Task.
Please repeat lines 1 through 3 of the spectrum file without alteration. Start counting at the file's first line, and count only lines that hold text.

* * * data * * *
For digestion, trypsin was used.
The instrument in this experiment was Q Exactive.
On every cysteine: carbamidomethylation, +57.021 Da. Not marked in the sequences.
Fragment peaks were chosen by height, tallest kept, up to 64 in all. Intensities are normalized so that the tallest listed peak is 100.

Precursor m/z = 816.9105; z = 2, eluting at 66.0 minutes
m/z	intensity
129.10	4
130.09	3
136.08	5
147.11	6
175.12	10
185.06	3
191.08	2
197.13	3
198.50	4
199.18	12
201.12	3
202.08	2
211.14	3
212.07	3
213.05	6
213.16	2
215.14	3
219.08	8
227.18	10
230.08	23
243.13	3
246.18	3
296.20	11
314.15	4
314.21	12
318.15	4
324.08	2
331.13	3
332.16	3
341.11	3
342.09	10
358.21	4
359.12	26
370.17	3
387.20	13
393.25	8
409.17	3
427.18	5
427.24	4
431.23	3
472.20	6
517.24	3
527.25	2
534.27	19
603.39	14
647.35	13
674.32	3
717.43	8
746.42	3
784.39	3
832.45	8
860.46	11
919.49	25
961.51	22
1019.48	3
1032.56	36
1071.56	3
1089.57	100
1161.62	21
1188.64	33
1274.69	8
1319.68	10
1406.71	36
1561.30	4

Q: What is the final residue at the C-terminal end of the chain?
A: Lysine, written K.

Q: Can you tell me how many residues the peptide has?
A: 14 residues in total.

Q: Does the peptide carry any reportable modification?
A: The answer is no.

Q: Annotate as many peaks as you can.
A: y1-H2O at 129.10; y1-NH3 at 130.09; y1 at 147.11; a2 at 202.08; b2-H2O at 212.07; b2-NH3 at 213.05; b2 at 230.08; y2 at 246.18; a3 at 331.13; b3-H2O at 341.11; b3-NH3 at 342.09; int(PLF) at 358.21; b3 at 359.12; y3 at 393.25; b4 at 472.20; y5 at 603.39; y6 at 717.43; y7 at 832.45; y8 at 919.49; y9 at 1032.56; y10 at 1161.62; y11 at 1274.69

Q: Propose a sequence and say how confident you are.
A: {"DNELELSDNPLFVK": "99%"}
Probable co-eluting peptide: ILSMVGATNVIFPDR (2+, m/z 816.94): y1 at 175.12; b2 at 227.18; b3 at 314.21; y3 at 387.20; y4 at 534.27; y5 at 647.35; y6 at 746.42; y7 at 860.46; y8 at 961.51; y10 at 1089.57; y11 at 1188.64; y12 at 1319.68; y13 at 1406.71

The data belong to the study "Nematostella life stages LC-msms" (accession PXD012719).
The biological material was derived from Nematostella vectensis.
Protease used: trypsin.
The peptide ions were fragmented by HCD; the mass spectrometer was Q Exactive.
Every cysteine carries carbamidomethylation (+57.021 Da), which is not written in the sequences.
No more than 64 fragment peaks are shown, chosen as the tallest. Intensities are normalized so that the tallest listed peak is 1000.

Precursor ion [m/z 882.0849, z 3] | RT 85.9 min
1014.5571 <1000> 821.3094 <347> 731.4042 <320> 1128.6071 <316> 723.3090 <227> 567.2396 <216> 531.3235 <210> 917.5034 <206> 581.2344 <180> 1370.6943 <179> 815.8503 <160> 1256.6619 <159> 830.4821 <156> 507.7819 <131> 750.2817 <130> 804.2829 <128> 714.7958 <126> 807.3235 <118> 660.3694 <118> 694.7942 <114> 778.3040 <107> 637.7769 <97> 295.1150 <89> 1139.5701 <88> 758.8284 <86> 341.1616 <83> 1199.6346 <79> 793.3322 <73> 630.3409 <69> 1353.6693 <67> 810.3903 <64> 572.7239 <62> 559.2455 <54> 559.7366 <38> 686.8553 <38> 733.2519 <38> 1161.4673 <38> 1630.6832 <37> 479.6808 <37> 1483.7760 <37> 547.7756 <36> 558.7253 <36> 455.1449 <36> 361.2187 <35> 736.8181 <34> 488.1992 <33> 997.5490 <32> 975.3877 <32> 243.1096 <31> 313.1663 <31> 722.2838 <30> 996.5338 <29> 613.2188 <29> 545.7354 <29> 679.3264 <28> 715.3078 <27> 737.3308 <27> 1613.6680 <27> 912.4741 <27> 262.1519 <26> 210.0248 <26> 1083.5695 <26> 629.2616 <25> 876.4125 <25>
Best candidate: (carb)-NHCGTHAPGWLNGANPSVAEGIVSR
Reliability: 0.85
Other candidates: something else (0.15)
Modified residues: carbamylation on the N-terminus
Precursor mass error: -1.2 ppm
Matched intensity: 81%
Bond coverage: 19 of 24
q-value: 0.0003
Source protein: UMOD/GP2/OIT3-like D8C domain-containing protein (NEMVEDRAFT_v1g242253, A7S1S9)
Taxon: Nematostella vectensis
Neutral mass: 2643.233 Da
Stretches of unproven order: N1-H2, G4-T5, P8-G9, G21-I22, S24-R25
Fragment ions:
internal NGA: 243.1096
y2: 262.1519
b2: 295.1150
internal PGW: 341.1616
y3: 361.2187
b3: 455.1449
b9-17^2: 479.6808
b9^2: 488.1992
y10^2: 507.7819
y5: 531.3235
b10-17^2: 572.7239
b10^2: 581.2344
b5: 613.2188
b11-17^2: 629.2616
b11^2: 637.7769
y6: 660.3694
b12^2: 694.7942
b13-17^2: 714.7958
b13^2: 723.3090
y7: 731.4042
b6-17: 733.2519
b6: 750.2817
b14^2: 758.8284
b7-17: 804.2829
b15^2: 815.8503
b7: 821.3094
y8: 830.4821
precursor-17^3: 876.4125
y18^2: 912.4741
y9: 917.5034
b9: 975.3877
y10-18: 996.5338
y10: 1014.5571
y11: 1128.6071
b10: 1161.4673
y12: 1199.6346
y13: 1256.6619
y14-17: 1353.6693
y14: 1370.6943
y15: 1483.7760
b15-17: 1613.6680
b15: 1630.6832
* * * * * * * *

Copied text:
For digestion, trypsin was used.
The instrument in this experiment was Q Exactive.
On every cysteine: carbamidomethylation, +57.021 Da. Not marked in the sequences.